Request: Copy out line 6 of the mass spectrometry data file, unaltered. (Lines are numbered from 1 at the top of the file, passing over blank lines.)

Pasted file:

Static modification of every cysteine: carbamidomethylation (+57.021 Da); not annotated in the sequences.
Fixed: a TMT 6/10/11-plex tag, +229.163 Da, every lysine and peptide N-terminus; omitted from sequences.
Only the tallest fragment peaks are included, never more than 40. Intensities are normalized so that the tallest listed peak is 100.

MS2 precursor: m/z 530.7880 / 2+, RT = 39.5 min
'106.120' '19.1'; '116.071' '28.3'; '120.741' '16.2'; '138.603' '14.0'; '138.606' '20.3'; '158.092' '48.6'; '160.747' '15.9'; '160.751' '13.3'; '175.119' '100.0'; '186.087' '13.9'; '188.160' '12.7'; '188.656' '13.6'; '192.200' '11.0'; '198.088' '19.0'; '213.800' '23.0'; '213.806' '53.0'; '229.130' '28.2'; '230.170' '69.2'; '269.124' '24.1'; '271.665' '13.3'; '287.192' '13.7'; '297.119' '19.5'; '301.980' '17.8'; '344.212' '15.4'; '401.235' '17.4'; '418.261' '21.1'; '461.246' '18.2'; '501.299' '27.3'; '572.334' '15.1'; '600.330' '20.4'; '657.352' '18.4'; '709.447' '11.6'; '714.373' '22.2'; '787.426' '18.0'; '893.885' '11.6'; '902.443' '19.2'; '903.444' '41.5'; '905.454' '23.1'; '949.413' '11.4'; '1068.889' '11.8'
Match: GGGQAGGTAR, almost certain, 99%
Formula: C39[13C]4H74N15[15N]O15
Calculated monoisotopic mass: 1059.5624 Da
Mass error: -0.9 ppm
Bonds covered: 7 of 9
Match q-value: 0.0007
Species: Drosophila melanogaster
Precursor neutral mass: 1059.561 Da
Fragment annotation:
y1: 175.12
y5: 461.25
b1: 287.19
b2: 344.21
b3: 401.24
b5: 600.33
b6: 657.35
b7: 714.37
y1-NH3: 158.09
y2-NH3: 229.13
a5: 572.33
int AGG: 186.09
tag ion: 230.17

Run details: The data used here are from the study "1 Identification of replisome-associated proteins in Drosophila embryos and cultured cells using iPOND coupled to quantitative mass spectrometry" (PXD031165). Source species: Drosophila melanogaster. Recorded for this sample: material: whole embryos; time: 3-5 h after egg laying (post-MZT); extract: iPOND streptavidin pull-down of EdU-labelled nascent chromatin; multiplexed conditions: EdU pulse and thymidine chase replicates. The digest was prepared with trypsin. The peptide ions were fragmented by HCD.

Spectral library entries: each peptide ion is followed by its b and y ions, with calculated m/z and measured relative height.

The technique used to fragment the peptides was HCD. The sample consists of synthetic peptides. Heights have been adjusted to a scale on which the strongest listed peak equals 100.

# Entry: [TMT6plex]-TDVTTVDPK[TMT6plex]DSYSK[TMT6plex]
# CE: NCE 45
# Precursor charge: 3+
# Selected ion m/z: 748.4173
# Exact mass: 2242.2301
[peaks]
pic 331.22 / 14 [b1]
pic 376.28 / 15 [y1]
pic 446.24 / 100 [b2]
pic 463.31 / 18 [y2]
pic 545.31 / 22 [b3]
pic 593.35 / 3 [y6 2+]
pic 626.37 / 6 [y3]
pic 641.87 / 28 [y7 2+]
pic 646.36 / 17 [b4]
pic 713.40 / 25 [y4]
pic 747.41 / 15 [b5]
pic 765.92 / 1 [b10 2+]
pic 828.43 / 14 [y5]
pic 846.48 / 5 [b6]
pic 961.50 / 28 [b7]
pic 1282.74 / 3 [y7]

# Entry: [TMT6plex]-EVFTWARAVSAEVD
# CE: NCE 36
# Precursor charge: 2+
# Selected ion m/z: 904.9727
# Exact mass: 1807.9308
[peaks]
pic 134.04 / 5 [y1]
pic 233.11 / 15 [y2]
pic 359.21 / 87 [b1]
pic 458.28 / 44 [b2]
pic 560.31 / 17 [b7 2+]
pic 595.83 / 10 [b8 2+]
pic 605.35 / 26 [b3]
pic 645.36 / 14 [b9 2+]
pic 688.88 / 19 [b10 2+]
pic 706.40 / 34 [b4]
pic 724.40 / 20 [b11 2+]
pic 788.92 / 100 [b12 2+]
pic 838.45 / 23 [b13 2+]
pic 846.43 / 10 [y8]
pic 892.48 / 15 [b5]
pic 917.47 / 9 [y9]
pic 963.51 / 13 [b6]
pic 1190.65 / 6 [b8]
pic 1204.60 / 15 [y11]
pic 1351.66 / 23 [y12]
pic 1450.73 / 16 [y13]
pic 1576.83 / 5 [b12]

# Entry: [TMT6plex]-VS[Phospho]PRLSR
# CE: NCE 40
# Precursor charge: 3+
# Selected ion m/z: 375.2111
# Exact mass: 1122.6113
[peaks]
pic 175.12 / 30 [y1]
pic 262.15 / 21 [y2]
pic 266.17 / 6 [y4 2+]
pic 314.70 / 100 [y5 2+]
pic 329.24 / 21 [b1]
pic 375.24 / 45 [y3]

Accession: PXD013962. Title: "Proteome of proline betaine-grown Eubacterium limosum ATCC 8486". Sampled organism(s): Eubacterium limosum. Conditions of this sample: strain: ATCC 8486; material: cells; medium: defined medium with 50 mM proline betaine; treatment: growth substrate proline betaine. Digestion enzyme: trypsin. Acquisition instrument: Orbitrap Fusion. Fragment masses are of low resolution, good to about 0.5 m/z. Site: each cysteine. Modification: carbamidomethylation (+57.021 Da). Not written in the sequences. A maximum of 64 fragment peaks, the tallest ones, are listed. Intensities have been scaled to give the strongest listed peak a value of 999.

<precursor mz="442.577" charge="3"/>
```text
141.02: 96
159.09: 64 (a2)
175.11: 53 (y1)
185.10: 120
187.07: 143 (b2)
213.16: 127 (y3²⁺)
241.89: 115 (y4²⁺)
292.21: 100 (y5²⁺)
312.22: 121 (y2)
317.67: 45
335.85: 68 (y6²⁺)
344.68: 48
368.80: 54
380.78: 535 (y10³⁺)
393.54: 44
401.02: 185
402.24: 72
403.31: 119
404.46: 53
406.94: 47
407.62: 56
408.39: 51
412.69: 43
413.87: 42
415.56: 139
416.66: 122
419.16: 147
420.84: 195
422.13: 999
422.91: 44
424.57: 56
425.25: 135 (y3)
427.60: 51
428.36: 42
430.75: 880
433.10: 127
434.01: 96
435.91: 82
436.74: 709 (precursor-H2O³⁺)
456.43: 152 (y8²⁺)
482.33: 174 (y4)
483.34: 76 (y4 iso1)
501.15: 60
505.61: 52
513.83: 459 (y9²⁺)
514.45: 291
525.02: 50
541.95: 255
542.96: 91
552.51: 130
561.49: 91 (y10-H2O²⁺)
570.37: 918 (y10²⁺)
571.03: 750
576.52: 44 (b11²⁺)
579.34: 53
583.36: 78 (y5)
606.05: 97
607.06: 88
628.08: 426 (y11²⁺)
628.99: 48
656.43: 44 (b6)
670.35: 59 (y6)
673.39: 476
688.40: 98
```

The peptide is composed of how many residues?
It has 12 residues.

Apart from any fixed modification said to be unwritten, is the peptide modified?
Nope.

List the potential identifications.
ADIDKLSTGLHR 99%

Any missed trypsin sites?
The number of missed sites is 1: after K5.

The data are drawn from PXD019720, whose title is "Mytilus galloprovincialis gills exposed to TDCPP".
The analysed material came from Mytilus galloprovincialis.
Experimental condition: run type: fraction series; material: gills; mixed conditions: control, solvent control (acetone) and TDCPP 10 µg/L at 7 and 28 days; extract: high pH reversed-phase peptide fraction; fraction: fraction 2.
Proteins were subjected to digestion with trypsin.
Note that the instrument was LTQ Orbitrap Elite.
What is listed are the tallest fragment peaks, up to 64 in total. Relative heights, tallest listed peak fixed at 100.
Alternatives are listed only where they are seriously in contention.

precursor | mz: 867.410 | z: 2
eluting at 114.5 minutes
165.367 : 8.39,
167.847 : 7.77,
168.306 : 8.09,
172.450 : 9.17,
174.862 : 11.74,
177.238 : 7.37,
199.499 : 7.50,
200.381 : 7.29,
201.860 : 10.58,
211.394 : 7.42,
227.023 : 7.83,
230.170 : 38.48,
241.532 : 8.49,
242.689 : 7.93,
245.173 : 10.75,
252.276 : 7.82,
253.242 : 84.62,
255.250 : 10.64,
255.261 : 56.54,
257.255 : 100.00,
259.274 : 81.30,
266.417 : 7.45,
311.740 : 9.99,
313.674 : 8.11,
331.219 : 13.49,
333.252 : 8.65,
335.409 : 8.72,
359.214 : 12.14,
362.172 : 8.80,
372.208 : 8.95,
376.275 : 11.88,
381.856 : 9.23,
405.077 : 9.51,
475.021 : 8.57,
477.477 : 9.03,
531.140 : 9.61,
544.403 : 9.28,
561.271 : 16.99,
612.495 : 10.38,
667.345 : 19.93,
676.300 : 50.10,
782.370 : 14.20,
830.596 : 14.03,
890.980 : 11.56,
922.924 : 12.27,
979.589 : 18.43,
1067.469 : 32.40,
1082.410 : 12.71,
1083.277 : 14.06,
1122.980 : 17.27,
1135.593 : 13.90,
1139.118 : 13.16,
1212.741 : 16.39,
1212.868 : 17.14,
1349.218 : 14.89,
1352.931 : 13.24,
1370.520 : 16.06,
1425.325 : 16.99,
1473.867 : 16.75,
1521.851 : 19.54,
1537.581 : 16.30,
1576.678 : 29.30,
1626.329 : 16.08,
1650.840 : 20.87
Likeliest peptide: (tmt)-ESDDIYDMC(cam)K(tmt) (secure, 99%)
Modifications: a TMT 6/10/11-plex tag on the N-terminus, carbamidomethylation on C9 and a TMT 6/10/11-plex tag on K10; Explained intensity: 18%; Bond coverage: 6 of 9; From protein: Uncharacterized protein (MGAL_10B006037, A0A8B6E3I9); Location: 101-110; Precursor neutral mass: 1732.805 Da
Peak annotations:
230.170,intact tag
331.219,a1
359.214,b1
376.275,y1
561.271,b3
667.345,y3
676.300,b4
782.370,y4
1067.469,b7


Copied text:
Match: GGGQAGGTAR, almost certain, 99%